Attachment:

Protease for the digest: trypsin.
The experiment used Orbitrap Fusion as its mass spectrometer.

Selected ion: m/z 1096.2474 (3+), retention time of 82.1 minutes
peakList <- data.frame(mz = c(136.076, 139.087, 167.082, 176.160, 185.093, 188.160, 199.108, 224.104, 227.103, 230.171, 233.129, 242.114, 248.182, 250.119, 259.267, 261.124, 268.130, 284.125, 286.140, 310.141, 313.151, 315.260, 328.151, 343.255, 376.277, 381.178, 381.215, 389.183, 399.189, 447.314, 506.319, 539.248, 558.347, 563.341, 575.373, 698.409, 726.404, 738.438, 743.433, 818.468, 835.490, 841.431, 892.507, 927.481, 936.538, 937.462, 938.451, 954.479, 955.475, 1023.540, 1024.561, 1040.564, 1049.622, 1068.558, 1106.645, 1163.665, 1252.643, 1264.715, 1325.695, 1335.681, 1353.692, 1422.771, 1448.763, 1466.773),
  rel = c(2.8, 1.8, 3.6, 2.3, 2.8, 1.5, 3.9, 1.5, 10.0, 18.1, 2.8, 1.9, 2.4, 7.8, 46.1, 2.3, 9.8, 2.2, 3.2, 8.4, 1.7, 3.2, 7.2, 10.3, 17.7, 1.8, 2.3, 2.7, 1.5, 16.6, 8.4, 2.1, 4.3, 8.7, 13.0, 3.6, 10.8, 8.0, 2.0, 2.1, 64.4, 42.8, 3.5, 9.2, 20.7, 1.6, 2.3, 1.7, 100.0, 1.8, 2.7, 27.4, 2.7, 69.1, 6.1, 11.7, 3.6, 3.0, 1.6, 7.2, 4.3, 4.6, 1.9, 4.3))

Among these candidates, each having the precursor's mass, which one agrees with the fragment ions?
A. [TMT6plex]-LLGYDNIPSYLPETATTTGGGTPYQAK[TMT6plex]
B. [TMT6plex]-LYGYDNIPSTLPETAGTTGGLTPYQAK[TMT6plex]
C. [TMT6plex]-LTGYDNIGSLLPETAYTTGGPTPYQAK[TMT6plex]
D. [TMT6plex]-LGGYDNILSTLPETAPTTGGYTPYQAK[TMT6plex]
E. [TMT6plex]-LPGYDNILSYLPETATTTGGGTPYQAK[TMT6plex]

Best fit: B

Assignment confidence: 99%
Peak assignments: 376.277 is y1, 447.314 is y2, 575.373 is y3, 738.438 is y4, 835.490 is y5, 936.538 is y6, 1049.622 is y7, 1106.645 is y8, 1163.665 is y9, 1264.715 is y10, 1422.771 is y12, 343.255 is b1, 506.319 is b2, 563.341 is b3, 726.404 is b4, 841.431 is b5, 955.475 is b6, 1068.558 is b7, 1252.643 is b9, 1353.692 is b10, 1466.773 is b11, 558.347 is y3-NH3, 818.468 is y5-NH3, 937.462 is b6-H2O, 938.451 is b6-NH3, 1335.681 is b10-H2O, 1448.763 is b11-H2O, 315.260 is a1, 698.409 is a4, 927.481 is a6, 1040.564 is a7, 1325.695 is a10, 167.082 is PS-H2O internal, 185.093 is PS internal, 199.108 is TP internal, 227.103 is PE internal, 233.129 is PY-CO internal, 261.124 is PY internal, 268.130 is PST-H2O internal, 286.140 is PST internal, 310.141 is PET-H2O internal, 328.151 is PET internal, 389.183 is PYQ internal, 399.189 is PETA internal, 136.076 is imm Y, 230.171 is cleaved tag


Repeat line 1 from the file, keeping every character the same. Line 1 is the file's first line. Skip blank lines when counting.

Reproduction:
Protease for the digest: trypsin.